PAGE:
What is the association of cardiac rehabilitation with hospitalizations and mortality after cardiac valve surgery?
In this cohort study of Medicare beneficiaries undergoing cardiac valve surgery in 2014, 43% participated in cardiac rehabilitation programs after discharge. Enrollment in cardiac rehabilitation was associated with a 34% relative decrease in hospitalizations within 1 year of discharge and a 4.2% absolute (61% relative) decrease in 1-year mortality risk.
Cardiac rehabilitation is associated with lower hospitalization and mortality risk after cardiac valve surgery but is underused in this population.
National guidelines recommend cardiac rehabilitation (CR) after cardiac valve surgery, and CR is covered by Medicare for this indication. However, few data exist regarding current CR enrollment after valve surgery.
To characterize CR enrollment after cardiac valve surgery and its association with outcomes, including hospitalizations and mortality.
Design, Setting, and Participants
This cohort study of patients undergoing valve surgery was conducted in calendar year 2014, with follow-up through 2015. The study included all fee-for-service Medicare beneficiaries undergoing open cardiac valve surgery in 2014. Patients identified by inpatient diagnosis codes for open aortic, mitral, tricuspid, and pulmonary valve surgery were included. Data analysis occurred from January 2018 to March 2019.
Logistic regression was used to evaluate sociodemographic and clinical factors associated with CR enrollment.
Main Outcomes and Measures
We used Andersen-Gill models to evaluate the association of CR enrollment with 1-year hospitalization risk and Cox regression models to evaluate the association of CR enrollment with 1-year mortality risk.
A total of 41 369 Medicare beneficiaries (median [interquartile range] age, 73 [68-79] years; 16 935 [40.9%] female) underwent open valve surgery in the United States in 2014. Fewer than half of patients (17 855 [43.2%]) who had valve surgery enrolled in CR programs. Several racial/ethnic groups had lower odds of enrolling in CR programs after valve surgery compared with white patients, including Asian patients (odds ratio [OR], 0.36 [95% CI, 0.28-0.47]), black patients (OR, 0.60 [95% CI, 0.54-0.67]), and Hispanic patients (OR, 0.36 [95% CI, 0.28-0.46]). Patients undergoing concomitant coronary artery bypass grafting had higher odds of CR enrollment (OR, 1.26 [95% CI, 1.20-1.31]) than those without the concomitant coronary artery bypass graft procedure, as did patients in the Midwest census region (OR, 2.40 [95% CI, 2.28-2.54]) compared with those in the South (reference). Cardiac rehabilitation enrollment was associated with fewer hospitalizations within 1 year of discharge (hazard ratio, 0.66 [95% CI, 0.63-0.69] after multivariable adjustment). Enrollment was also associated with a 4.2% absolute decrease in 1-year mortality risk (hazard ratio, 0.39 [95% CI, 0.35-0.44] after multivariable adjustment).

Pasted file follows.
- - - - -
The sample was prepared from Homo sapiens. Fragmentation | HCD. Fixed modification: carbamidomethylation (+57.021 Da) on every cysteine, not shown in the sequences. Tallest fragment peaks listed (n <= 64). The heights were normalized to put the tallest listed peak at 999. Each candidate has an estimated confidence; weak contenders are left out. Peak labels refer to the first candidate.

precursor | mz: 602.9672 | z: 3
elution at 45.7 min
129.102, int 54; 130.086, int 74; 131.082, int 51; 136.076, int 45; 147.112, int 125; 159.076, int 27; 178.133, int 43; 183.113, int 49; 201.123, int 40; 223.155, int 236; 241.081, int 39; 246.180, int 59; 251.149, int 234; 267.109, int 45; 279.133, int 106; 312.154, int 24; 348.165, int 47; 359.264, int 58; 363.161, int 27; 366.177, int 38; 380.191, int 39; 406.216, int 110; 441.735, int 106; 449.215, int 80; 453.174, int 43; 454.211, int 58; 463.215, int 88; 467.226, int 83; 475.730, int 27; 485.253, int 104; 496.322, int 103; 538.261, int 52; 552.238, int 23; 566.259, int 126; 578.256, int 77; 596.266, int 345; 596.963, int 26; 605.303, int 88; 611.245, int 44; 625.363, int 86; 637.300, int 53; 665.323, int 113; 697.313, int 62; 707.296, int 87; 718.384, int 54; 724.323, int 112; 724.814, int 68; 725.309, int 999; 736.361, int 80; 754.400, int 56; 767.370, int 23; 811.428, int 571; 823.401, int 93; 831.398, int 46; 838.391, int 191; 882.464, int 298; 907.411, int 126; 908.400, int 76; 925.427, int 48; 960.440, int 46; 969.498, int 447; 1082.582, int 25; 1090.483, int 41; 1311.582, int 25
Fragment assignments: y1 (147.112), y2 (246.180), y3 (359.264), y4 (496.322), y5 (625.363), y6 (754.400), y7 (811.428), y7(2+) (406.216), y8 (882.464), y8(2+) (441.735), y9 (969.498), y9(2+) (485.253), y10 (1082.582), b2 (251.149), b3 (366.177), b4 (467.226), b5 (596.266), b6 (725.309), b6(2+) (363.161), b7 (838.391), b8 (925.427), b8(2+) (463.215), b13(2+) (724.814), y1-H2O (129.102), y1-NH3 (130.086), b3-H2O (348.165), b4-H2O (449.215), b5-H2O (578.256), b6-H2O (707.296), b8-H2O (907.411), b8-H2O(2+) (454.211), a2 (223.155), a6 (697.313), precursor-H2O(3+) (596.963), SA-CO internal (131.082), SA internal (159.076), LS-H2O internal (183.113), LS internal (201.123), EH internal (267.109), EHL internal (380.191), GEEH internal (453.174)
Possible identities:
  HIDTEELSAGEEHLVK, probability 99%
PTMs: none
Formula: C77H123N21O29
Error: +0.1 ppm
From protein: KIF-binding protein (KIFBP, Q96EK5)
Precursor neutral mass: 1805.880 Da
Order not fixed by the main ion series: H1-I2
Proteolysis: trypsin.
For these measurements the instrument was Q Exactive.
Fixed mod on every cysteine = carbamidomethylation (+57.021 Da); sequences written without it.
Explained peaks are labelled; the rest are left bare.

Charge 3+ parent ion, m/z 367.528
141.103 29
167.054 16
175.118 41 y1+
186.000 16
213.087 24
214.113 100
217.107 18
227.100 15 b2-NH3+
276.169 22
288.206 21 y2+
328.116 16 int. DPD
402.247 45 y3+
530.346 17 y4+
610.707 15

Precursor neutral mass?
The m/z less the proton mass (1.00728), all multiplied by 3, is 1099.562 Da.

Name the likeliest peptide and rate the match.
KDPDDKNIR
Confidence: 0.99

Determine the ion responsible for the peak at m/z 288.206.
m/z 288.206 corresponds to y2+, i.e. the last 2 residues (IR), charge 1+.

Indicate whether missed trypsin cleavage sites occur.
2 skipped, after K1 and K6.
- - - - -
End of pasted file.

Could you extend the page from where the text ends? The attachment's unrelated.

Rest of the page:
Conclusions and Relevance
Fewer than half of Medicare beneficiaries undergoing cardiac valve surgery enroll in CR programs, and there are marked racial/ethnic disparities among those that do. Cardiac rehabilitation is associated with decreased 1-year cumulative hospitalization and mortality risk after valve surgery. These results invite further study on barriers to CR enrollment in this population.
Patel DK, Duncan MS, Shah AS, et al. Association of Cardiac Rehabilitation With Decreased Hospitalization and Mortality Risk After Cardiac Valve Surgery. JAMA Cardiol. Published online October 23, 2019. doi:https://doi.org/10.1001/jamacardio.2019.4032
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